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LAING O'ROURKE

HEALTH & SAFETY BESPOKE TRAINING

Delivered by The Healthy Work Company with the assistance of Acre Frameworks
Laing O’Rourke (LoR), led by John Green, was embracing a new approach to safety known as ‘Safety Differently’ – termed ‘Next Gear’ at LoR. The approach proposes that:
  • People are the solution
  • Safety is the presence of positives
  • Safety is an ethical responsibility
Three senior leaders were employed to progress the new approach, and Acre Frameworks to measure the behavioural competencies of the team. The conclusion from Frameworks was that, the 80-strong health and safety team, was highly competent in the traditional aspects of a health and safety professionals’ role. In order to launch Next Gear the areas of development were:
  • Strategic development and ownership
  • Risk taking
  • Commercial acumen
  • Influencing skills
 

DEVELOPMENT OF A TWO-DAY OFFSITE PROGRAMME

Heather Beach spent two mornings with the senior management team to understand their objectives. She then developed a Two-day programme, together with psychologist and neuroscientist Tony Hall, and theatre director Paul Jamieson

OBJECTIVES:

• To re-motivate the team to own Next Gear • To uncover the areas which were not working for the team and for them to create strategies to resolve these (encouraging planning and ownership) • To train in some of the areas that have been identified as development areas within the Acre Framework • To encourage team cohesion by encouraging some fun activities (though Andy Sneddon was very keen we didn’t do “organised fun!”) The workshop was then organised into two days.

FURTHER RESOURCES

Follow up article published in SHP magazine. Example of one of the videos.

Thank you for the workshop, it was really worthwhile. I felt we were able to get some of the challenges we are facing out on the table and agree some ways to overcome these and support our function in making Next Gear a success. It was great to see and feel the motivation and commitment from the function to lead Next Gear and really make a difference.

CASE STUDIES DAY ONE: ELEPHANTS IN THE ROOM
  • Issues stopping the delivery of Next Gear were identified and prioritised by participants and stuck as post it notes on “Elephants”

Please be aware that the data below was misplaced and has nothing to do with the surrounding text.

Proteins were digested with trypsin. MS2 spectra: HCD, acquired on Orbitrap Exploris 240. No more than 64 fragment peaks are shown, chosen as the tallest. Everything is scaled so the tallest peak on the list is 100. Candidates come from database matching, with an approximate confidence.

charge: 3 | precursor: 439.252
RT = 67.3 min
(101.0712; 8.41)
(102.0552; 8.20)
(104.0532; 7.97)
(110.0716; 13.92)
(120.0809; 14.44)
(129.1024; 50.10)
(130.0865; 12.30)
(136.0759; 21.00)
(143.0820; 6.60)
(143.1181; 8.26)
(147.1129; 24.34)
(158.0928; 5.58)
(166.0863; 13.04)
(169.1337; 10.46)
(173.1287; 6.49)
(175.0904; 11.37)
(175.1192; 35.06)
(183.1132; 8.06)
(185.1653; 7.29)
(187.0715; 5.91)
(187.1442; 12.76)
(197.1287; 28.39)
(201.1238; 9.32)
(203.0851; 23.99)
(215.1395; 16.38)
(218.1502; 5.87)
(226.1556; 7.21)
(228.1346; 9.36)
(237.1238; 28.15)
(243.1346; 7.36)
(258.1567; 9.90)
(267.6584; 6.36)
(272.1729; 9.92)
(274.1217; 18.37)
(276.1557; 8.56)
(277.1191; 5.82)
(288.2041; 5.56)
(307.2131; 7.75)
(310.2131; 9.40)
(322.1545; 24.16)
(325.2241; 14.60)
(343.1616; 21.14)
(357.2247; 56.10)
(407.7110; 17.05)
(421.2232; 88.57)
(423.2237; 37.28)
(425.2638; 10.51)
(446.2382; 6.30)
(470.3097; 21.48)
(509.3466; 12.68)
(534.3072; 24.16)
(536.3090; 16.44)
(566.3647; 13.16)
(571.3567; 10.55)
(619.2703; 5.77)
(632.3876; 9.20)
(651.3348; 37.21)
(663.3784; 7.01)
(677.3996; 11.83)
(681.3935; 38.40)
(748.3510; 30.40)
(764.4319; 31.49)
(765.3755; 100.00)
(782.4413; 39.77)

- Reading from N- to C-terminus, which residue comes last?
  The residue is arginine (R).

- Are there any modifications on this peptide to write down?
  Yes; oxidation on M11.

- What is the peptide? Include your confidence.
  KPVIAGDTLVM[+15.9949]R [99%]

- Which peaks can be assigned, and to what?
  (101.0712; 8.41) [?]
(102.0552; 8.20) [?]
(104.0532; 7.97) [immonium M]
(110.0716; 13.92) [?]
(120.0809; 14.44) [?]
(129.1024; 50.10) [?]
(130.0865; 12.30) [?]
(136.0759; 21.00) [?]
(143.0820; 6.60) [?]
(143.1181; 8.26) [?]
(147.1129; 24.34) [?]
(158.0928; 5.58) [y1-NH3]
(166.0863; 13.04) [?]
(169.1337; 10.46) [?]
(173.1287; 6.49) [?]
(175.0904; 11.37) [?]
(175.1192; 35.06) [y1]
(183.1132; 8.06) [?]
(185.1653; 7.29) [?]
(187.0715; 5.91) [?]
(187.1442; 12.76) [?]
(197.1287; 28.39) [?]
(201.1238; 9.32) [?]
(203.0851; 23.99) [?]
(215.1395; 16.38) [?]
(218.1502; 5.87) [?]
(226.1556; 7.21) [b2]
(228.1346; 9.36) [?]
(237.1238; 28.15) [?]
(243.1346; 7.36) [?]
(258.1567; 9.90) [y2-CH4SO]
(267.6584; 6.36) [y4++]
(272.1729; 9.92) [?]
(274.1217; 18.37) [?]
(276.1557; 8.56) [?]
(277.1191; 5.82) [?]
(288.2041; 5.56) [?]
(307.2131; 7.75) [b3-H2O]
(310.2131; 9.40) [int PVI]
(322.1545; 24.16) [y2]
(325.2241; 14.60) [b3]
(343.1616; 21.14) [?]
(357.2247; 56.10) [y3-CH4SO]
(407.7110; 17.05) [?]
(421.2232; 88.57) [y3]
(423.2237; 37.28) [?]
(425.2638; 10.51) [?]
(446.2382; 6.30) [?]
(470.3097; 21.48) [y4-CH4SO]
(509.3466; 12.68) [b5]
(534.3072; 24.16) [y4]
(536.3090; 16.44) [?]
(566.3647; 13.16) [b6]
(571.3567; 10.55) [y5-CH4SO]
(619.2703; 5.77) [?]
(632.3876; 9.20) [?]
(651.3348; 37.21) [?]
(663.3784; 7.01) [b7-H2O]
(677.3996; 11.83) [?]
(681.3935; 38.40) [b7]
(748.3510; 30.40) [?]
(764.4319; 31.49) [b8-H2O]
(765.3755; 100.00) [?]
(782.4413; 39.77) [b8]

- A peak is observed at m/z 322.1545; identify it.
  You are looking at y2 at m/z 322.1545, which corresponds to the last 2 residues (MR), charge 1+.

• Participants were invited to solve the issues by:
  • Agreeing to do something themselves
  • Making a time-bound request of someone present who could accept, decline or counter offer The outputs collected provided a concrete plan with time frames.
DAY TWO: SKILLS TRAINING
  • Creative exercise – what are the characteristics of a health and safety professional doing Next Gear?
  • Listening skills exercise – critical to development of “people are the solution”
  • Creating a vision for safety and sharing those to camera – teams were coached to “find their voice” beforehand. The aim of this was also to encourage risk taking and develop confidence.

WEST MIDLAND TRAINS

MENTAL HEALTH FIRST AID

Delivered by Healthy Work Company
The following is an extract taken from the blog ‘Suitable and Sufficient’. Written by Nicola Baillie, Safety and Environment Business Partner (Standards and Assurance) at West Midlands Trains.

WHAT TO DO IF YOU DO COME ACROSS A PERSON IN CRISIS

The training we opted for, as just one part of our strategy – which was to train people at the sharp end – was the Mental Health First Aider course. This course that has been recognised nationally, even garnering approval from ministers who want the program rolled out through UK schools. Our strategy for this training has been in two stages:
  1. The initial training was delivered to senior managers with the intent not only to create competency across the different business functions, but also to help this group (who were largely members of our Mental Health Steering Group) gain a stronger knowledge base to better advocate for both our strategy and the ongoing work on destigmatising speaking about mental health.
  2. The most recent group was more about maximising accessibility. We have been incredibly lucky in having such a huge interest from a great number of people from across the business who are for their own reasons highly motivated to do something about mental health in their local workplace. We were therefore able to pick those people that are closer to the frontline and covering as much space geographically.

What the result of all this has been is not just giving people some skills to take away, but has instead turned at least some of the people that have attended into not just supporters but advocates.

A massive thank you to the wonderful Heather Beach and Lauren Applebey from The Healthy Work Company. This is a great next step in our Mental Health Strategy as we’re gearing up our industry-leading work in managing Mental Health.

The balance of practical advice and background information had a number of positive effects that I didn’t initially expect but we are certainly reaping the benefits of: going FAR beyond simply furnishing attendees with a ‘how-to’ guide for what to do with someone in crisis. From the responses and experiences of people who have took the course, four key threads emerged:

  1. A lot of people have had what can only be described as a ‘Road to Damascus’ moment, leaving with a better understanding of their own experiences, not only a better understanding of the people around them.
  2. Similarly, a lot of people realised a lot of preconceptions and judgements we all have been socialised into and carry around with us – even in a group that have self-selected as advocates for supporting the mental health strategy in the business, myself included!
  3. Knowing more about what mental health and mental ILL health is, makes for a better manager – it boosts confidence and has made people less afraid or awkward to ask the difficult, but relevant, questions